Estimating survival of the tayatea astacopsis gouldi (crustacea, decapoda, parastacidae), an iconic, threatened freshwater invertebrate
Shepherd, T and Gardner, C and Green, BS and Richardson, A, Estimating survival of the tayatea astacopsis gouldi (crustacea, decapoda, parastacidae), an iconic, threatened freshwater invertebrate, Journal of Shellfish Research, 30, (1) pp. 139-145. ISSN 0730-8000 (2011) [Refereed Article]
Populations of the world’s largest freshwater invertebrate Astacopsis gouldi (tayatea, or giant Tasmanian
freshwater crayﬁsh) have declined because of land use changes and poaching. The species is endemic to northern Tasmania and is
listed as ‘‘vulnerable’’ under the Commonwealth of Australia Environment Protection and Biodiversity Conservation Act of 1999
and the Tasmanian Threatened Species Protection Act of 1995. Mark–recapture models were tested for their suitability in
estimating survival of a population of A. gouldi in a remote river. Tayatea were marked with passive integrated transponder (PIT)
tags during a 7-mo period. Catchability of tagged and untagged A. gouldi was size and sex speciﬁc. Larger animals and females
were more readily trapped throughout the sampling period, which spanned the austral autumn/winter. Catchability of male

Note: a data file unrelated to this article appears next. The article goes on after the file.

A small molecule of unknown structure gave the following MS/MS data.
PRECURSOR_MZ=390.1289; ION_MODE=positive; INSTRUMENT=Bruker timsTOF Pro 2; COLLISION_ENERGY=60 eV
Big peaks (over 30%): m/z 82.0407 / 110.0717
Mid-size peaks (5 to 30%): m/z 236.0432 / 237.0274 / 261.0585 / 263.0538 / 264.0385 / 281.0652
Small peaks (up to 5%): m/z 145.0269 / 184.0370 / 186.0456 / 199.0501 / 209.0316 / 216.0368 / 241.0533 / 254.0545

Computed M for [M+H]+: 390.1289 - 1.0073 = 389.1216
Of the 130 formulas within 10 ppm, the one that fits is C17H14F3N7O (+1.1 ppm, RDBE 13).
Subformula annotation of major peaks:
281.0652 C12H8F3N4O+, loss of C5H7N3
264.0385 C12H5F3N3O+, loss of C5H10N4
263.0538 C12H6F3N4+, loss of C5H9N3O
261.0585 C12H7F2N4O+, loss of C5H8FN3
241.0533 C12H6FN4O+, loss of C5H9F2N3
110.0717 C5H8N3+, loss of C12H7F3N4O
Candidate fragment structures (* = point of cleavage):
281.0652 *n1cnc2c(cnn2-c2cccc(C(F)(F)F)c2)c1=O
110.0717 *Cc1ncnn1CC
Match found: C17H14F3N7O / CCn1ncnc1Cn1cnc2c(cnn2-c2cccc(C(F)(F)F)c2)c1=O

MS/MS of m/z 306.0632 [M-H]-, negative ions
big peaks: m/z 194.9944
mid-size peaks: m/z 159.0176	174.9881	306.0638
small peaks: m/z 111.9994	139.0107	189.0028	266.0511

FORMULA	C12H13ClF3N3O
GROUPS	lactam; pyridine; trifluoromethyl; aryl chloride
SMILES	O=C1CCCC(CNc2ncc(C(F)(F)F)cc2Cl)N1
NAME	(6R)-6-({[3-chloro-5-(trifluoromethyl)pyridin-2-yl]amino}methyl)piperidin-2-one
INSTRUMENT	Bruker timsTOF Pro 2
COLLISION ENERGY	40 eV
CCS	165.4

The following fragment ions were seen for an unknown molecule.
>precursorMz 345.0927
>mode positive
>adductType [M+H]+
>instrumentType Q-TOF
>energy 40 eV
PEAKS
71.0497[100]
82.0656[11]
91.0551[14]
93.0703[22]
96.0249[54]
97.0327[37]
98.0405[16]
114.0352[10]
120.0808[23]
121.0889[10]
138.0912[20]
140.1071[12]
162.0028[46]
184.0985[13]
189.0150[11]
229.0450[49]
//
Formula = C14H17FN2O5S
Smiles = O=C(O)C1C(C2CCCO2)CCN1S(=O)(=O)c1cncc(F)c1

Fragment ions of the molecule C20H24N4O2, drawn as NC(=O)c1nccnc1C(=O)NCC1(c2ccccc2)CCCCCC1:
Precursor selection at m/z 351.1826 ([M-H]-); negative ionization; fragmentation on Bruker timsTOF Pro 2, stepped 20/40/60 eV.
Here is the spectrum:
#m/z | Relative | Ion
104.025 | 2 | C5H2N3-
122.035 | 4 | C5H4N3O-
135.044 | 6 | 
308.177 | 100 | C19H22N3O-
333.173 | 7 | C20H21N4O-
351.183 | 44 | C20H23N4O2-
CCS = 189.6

tayatea increased during May, and was strongly inﬂuenced by environmental conditions such as water temperature and river level.
Results suggest that PIT tagging combined with mark–recapture methods are a feasible approach for estimating survival in
tayatea, given sample sizes that can be achieved with reasonable effort. Precision of estimates could be improved by concentrating
sampling around peak catchability during spring and autumn, and minor ﬂood conditions during winter. This method provides a
tool to estimate A. gouldi mortality as a result of illegal ﬁshing and detrimental land use practices, thus providing better information
for management. This strategy is essential to monitor progress toward the milestone of reducing their ‘‘vulnerable’’ classiﬁcation
under the Commonwealth and Tasmanian legislation within 14 y (1 generation) from the implementation of the plan.